Pork stewed in shrimp paste? I know I may be getting some odd reactions with this dish, but before everything else, let me say that this quite uncommon combination simply works. Excellently, in fact just like a whole lot other strange-sounding Asian specialties. Well, there definitely is a reason why this has become a Filipino classic.
True to its authentic preparation, we'll be using pieces of pork belly, cut into cubes, for that richness that comes from the gorgeous layering of fat and lean red meat. For a less fatty alternative, the only substitute I could recommend would be cuts of ribs, which again should not be too far from the belly.
First would be to tenderize these pieces of meat in some aromatic broth. A simple one from water, vinegar, some black peppercorns, and a few pieces of bay leaf would be fine. These will need around 40 minutes to an hour of simmering to get tender enough.
You'll want to get just enough water so you'll end up with a good amount of concentrated stock which we'll use as a base for the sauce in the end. Adding in too much water would dilute that stock into something less flavorful.
When the pork is tender enough, set it aside for the meantime as we work on our sauce. We'll sautee some aromatics – shallots and garlic just until those shallots caramelize and soften up a bit. It would be best to get the shallots in the pan first, getting a minute or two of lead time so the garlic doesn't burn as soon as it goes into the pan.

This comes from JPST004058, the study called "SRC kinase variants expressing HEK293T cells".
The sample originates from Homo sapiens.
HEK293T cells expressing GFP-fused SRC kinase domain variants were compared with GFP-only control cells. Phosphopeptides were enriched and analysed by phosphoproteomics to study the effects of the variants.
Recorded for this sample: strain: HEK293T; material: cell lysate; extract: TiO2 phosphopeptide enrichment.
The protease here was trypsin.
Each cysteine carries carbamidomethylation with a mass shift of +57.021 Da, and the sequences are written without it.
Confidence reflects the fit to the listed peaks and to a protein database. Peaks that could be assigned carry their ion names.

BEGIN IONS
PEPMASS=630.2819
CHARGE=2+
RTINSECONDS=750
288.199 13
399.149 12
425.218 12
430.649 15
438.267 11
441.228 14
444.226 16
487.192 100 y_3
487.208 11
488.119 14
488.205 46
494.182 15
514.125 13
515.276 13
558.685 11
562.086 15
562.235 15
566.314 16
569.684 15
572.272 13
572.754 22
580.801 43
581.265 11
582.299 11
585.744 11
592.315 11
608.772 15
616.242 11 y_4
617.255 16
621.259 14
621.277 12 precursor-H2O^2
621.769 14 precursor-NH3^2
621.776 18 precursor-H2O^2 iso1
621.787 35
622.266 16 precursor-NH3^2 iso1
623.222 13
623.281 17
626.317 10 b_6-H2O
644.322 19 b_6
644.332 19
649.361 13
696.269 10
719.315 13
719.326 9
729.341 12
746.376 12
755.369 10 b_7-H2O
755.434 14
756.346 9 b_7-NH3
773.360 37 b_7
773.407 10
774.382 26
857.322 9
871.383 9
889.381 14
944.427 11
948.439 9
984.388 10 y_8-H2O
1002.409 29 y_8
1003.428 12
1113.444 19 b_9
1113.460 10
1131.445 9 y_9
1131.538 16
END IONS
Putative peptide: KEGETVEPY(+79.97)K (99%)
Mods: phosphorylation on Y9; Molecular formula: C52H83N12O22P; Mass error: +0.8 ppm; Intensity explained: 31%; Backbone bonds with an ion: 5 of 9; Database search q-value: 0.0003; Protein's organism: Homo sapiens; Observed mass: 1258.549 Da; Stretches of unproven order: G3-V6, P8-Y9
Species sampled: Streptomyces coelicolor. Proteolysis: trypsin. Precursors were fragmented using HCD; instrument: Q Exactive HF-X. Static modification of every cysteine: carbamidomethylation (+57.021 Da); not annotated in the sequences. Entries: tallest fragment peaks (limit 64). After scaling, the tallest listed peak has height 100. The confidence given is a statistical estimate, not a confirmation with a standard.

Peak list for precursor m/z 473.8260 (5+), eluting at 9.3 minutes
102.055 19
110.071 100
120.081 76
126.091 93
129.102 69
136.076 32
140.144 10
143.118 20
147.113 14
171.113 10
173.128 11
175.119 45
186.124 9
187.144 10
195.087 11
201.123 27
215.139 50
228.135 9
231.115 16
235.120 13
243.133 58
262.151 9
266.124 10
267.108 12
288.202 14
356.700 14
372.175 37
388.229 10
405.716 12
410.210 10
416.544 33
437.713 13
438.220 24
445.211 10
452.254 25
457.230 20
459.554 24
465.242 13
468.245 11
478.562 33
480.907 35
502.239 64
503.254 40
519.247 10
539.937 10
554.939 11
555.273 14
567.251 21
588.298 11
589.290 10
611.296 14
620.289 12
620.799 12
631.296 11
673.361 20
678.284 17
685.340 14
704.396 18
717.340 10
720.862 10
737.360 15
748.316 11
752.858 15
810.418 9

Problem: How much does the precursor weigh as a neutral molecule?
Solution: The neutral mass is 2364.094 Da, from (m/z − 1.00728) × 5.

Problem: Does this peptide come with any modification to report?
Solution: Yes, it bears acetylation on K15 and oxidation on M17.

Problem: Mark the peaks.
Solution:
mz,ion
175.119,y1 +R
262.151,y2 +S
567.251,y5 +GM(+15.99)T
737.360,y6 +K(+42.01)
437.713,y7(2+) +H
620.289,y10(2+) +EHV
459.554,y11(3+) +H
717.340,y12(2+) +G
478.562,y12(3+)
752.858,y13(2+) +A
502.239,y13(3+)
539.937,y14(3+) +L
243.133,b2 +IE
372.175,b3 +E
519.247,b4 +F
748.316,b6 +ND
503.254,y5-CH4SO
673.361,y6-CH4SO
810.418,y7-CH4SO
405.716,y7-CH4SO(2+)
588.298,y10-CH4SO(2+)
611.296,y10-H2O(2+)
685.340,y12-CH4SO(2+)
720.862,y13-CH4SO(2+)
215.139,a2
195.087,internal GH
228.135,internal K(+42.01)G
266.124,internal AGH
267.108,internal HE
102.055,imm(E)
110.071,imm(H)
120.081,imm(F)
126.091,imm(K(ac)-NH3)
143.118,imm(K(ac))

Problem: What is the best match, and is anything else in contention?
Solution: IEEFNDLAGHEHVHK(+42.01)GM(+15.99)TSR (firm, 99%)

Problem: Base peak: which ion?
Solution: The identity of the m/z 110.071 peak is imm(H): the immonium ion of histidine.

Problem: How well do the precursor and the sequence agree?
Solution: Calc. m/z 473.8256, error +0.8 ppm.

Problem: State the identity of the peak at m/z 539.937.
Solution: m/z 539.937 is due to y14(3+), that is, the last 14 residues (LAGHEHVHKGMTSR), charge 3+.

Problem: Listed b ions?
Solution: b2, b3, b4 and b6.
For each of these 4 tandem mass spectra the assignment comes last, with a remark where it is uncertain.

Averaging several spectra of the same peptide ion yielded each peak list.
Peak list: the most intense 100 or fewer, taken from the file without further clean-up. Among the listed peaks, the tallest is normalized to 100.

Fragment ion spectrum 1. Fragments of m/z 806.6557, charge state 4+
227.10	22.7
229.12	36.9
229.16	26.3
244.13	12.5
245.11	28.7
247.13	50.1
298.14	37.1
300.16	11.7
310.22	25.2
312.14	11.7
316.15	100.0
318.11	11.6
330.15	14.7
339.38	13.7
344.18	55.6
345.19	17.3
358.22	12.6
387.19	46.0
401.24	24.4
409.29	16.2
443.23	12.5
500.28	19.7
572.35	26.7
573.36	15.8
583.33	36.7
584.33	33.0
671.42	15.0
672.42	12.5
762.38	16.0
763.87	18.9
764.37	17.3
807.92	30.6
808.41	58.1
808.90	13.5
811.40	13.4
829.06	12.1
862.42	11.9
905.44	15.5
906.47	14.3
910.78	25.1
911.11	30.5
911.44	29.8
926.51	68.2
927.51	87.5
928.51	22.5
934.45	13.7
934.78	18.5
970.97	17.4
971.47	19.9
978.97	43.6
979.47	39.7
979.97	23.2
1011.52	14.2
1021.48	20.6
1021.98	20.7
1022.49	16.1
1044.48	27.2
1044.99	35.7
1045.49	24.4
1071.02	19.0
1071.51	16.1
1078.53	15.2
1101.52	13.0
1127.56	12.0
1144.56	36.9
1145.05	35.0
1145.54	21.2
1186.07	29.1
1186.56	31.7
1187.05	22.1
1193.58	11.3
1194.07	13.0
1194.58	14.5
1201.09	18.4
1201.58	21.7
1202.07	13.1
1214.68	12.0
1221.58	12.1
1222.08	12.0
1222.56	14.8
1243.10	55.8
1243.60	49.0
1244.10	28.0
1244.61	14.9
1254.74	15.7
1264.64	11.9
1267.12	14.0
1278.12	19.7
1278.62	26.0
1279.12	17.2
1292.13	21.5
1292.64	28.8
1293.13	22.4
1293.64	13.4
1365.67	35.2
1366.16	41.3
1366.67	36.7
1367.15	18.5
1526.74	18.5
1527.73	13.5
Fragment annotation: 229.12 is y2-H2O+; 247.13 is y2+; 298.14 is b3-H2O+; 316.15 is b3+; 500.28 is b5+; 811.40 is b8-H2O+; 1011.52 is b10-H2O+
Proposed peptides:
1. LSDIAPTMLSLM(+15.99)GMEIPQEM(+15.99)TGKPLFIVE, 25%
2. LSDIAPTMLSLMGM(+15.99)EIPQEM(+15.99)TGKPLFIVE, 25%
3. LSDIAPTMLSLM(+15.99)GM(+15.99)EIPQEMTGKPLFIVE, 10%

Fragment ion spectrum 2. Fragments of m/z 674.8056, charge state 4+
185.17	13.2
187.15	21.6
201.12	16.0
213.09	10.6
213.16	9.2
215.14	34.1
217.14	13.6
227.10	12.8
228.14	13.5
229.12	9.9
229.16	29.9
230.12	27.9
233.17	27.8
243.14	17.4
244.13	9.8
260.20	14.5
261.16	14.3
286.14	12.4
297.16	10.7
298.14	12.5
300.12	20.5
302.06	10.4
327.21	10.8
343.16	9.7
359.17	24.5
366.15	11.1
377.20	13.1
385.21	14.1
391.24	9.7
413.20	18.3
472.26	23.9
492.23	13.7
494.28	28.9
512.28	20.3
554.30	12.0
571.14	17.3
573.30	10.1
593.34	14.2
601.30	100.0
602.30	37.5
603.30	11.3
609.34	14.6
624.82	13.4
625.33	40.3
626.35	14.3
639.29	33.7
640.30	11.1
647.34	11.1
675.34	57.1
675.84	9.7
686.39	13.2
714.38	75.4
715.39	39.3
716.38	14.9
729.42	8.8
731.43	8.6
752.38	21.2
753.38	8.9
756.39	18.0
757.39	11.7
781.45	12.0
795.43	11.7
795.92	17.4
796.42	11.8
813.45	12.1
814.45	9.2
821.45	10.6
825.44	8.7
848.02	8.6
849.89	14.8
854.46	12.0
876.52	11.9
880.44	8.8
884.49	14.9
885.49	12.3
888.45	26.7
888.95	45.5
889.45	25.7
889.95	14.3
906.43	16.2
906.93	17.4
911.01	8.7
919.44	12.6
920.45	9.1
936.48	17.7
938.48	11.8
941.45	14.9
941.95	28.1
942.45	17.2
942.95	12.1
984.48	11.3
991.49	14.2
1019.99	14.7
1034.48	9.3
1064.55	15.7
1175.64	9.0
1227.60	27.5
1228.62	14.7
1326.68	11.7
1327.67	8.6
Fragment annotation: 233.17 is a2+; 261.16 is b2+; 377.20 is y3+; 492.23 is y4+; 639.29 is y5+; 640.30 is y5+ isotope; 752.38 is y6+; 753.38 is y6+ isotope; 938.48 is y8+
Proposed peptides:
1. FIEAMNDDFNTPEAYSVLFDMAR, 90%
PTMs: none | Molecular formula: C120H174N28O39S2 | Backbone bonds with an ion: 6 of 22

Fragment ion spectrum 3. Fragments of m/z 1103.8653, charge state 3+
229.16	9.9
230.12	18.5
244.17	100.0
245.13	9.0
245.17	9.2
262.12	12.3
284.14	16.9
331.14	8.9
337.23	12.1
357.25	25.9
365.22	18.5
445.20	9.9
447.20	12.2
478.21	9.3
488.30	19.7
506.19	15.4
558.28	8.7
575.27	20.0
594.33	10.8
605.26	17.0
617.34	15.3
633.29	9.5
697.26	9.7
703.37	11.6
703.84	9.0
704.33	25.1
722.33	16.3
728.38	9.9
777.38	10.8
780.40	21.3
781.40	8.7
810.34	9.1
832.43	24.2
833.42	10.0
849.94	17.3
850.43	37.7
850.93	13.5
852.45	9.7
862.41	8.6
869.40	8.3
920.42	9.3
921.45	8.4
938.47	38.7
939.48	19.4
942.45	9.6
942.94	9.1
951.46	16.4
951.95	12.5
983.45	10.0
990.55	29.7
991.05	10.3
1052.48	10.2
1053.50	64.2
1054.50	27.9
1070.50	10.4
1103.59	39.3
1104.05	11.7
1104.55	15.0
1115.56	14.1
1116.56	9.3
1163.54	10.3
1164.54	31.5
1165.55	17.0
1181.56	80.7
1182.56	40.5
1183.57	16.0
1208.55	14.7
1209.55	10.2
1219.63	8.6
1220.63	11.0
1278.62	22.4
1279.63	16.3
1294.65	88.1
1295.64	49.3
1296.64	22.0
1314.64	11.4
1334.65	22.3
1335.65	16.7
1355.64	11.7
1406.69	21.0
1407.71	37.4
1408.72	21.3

We'll be adding some tomato puree to provide body and vibrance to the sauce. Just be sure to roast it well enough(about a minute), to intensify that red color and to cut down much of its acidic flavor which this dish doesn't need.
When the tomato paste has roasted well enough, it's time to get the shrimp paste in. A minute or so of sauteeing would be enough for cooked varieties of shrimp paste. Raw preparations will however need about five minutes.
Now we're ready to add the pork into the pan. If you've reduced your stock enough, everything goes into the pan. There'll be lots of pork flavor in that stock which we wouldn't want to waste any drop of.
The banana peppers go into this pan as well. Unlike most other chili peppers, these provide much more flavor and aroma without much heat. They're basically like elongated and slightly spicier capsicums.
Get everything into a final simmer until the sauce has reduced considerably. What you'll want to end up with is a very thick sauce of mostly shrimp paste.
The dish will be a bit sour and salty from the vinegar and shrimp paste that we've put in. A touch of sugar would balance everything out.